WC’s apologies to Elizabeth Barrett Browning, but the count of Equifax’s multiple, awful screw ups are reaching the level of Abomination. Here’s a partial list:
(1) Five months ago, Equifax, whose business is holding securely every single bit of information necessary to permit identity theft and fraud, got hacked. It didn’t tell anyone. Nor has it been forthcoming about the details.
(2) In Mid-May, 2017, Equifax was hacked again. The criminals took advantage of a flaw in an open source tool used by many web sites, something called the Apache Struts vulnerabiity. Equifax has known of the risk since early March, but had failed to patch it. All the tools to patch it were present. But Equifax continued to run the hackable version. For more than two months. As a result, 143 million Americans’ highly confidential financial data was compromised.
(3) Even though Equifax discovered it was hacked in May, it didn’t tell anyone until the end of July. The hackers and crooks who obtained the 143 million citizens’ financial information – 44% of the U.S. population – had the use of it for 2.5 months and Equifax didn’t even tell you it had been stolen.
(4) Between the time it discovered the hack and the time it announced it had been hacked, primary shareholders in Equifax dumped their stock, getting a higher share price because news of the devastating hack hadn’t reached the street. The primary shareholders claim not to have known of the hack but, of course, that begs the question. Senior officers of Equifax might very well protect their major shareholders.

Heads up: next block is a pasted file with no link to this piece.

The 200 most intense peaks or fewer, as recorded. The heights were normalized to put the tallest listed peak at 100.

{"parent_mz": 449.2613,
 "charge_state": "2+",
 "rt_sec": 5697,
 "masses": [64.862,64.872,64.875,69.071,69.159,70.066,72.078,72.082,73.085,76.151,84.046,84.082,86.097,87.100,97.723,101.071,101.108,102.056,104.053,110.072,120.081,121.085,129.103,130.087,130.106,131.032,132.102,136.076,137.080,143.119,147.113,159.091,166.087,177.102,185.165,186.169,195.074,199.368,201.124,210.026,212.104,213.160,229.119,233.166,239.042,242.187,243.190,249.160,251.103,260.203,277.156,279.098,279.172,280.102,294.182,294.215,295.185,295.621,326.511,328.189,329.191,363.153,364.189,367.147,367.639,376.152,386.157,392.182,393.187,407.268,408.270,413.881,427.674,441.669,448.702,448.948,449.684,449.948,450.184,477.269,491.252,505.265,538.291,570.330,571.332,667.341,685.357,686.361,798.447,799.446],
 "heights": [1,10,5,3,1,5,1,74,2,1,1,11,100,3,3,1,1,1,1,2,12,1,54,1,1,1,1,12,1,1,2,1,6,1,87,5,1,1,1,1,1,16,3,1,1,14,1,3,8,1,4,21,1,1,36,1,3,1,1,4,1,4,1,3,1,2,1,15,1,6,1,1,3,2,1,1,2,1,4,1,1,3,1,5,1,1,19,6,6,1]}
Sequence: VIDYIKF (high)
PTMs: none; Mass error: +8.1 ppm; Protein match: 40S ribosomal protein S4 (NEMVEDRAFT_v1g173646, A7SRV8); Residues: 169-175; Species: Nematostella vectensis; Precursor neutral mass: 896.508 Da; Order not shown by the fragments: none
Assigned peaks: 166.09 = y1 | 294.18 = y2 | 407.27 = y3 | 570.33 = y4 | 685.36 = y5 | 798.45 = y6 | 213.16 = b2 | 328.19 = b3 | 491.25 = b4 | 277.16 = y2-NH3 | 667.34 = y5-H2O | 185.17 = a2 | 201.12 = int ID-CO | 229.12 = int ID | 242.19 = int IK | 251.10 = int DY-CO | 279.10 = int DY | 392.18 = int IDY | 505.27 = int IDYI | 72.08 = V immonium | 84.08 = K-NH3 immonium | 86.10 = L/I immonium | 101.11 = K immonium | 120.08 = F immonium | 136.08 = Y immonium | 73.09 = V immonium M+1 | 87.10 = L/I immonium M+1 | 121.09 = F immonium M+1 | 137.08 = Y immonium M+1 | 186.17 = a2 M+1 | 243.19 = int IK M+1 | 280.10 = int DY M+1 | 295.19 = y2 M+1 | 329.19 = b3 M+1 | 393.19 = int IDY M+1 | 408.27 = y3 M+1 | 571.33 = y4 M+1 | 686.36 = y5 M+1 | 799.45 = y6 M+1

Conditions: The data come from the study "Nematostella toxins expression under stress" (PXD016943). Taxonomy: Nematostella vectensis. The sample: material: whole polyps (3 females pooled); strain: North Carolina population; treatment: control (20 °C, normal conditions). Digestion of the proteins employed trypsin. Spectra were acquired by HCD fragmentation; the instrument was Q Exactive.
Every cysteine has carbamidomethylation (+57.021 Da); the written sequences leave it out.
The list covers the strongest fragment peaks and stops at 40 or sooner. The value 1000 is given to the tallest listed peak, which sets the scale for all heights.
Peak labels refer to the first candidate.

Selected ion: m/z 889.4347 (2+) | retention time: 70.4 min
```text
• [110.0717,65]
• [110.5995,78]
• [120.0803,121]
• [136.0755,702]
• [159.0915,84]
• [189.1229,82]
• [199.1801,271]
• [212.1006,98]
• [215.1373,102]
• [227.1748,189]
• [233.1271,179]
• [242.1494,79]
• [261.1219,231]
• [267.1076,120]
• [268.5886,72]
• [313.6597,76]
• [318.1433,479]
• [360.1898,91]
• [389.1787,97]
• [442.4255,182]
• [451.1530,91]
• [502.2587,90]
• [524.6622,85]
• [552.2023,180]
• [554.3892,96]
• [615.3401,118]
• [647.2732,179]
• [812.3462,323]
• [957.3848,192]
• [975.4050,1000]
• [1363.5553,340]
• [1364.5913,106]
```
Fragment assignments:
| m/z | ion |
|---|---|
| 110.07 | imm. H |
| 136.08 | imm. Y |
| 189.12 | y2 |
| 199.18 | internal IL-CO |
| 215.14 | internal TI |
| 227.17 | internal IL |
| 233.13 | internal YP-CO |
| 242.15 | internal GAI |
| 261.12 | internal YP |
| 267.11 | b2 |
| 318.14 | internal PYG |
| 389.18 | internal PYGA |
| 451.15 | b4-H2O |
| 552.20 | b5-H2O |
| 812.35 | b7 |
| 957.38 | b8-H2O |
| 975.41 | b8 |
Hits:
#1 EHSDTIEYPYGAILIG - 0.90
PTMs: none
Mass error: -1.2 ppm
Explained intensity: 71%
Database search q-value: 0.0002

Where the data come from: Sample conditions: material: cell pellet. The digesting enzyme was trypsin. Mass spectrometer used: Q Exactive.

(5) Some of those 143 million victims, trying to protect themselves from credit fraud, followed the tweeted directions of an Equifax representative using the name Tim wrote. The link in those directions was to a knock-off of the official Equifax breach notification site.
(6) Even if a victim goes to the legitimate link to request a credit freeze, it is apparently so overloaded that the PIN to enable a credit lock is never sent to many victims. Equifax’s planners never considered that they might have to deal with 143 million unhappy persons. Equifax assumed it would never be hacked.
(7) Initially, Equifax tried to collect a feee for freezing the credit of the victims of its own criminal negligence. Only when the outrage ratcheted up did Equifax back down.
The thing to remember about Equifax is that it regards those 143 million victims as data. They are not Equifax’s customers. Its customers are the banks, credit card companies and insurance companies who use Equifax reports to make credit decisions as the customer. The rest of us are just data points. In Equifax’s mind, you don’t have to take care of data points; only customers.
Except that the data points include everything a thief could want. Steal your identity? Sure; Equifax had your name, address, SSN, mother’s maiden name, you name it. Equifax provided the thieves with everything they could need to do a better jobof persuading, say, your bank, that the thieves are you than you could do. Take out credit cards in your name? Sure, piece of cake.
If you aren’t outraged yet, you’re being naive. Equifax, and its two fellow credit reporting services, Experian and TransUnion, are entrusted with your most important financial information. And it turns out that Equifax, at least, couldn’t even be troubled to keep its database system up to date. Don’t get WC started on why the data was stored in an unencrypted form, or why Equifax is acting like a petulant child instead of being transparent.